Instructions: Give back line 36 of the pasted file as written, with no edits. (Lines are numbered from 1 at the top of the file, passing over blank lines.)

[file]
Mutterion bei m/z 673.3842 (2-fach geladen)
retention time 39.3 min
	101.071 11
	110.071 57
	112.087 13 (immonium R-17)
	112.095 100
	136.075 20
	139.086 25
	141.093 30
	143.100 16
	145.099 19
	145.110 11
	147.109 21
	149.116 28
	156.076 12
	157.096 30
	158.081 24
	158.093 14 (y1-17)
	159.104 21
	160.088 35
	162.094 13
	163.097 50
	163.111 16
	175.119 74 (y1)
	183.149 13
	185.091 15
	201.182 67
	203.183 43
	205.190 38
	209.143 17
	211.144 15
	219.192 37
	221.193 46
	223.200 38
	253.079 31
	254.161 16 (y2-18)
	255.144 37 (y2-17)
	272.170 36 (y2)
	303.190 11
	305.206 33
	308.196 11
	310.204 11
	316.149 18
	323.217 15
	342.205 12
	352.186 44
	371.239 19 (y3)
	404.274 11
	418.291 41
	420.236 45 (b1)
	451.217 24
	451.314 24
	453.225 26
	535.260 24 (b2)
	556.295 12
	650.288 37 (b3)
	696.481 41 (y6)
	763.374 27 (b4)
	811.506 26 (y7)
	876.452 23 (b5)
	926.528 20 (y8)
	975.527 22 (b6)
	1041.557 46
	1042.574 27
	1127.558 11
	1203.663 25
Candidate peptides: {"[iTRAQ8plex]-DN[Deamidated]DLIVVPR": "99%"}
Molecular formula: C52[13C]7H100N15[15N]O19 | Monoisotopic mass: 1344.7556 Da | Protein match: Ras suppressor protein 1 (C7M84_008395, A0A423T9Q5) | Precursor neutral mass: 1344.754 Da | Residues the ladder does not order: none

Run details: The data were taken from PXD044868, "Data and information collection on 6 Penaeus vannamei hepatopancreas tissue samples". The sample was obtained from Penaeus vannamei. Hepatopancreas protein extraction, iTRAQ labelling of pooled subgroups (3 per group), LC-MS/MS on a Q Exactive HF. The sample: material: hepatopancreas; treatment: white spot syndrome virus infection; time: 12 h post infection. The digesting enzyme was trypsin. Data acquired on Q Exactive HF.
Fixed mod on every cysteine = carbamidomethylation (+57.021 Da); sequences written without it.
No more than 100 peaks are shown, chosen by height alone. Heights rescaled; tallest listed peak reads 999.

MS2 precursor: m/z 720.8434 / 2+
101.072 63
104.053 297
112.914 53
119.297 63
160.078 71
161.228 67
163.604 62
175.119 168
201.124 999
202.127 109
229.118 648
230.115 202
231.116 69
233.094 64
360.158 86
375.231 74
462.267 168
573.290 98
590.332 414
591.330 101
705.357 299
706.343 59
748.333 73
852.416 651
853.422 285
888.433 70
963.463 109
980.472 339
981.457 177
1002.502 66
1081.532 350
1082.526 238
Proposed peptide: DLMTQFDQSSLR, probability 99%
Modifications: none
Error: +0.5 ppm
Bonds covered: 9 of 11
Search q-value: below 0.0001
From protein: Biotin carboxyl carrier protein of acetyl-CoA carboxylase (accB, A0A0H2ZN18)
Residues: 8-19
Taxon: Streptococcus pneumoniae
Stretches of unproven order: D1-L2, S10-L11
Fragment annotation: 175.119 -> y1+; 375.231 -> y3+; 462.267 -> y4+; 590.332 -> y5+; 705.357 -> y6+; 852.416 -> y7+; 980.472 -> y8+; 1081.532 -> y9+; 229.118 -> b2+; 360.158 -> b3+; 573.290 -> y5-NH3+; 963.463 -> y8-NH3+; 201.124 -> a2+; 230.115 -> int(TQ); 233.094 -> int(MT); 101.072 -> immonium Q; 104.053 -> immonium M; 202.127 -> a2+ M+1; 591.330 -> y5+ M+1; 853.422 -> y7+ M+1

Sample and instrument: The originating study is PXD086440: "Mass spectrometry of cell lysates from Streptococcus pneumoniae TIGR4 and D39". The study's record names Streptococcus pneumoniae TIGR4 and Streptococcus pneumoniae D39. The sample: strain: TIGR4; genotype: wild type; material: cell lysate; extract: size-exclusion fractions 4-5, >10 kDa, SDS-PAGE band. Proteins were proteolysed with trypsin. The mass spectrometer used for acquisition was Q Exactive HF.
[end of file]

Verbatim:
	254.161 16 (y2-18)